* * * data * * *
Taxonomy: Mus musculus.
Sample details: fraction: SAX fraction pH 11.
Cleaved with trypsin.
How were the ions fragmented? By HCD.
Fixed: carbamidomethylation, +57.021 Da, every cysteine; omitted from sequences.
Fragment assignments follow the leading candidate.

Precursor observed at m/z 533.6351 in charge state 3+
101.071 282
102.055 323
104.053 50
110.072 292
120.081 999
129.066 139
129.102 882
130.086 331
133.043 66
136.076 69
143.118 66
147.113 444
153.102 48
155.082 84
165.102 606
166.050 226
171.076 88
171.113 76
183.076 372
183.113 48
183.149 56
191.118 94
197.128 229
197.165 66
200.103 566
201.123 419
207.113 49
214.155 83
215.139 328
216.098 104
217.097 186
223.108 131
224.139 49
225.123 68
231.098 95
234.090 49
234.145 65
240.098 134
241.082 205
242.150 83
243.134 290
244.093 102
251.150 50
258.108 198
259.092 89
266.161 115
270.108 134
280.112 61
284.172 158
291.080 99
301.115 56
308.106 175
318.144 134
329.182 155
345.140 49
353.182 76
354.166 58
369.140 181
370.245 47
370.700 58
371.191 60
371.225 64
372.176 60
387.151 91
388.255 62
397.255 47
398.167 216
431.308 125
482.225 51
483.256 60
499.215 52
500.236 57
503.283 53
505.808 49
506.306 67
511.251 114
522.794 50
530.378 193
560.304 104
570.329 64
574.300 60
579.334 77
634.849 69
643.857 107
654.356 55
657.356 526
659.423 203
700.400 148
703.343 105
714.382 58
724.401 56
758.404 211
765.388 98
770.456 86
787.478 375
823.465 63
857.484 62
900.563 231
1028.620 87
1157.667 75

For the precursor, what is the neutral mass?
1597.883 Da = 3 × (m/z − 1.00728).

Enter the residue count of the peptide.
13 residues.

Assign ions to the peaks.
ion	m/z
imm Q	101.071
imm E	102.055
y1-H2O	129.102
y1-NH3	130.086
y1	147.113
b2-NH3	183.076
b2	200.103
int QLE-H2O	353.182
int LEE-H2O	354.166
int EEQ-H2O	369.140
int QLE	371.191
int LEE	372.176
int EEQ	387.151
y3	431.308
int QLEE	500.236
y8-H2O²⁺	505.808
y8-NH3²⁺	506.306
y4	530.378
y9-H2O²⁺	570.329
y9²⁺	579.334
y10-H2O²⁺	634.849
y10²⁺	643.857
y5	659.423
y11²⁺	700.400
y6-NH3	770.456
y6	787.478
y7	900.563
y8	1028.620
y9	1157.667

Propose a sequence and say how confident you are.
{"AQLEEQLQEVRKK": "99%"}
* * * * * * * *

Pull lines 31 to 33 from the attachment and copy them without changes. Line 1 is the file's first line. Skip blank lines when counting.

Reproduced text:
197.165 66
200.103 566
201.123 419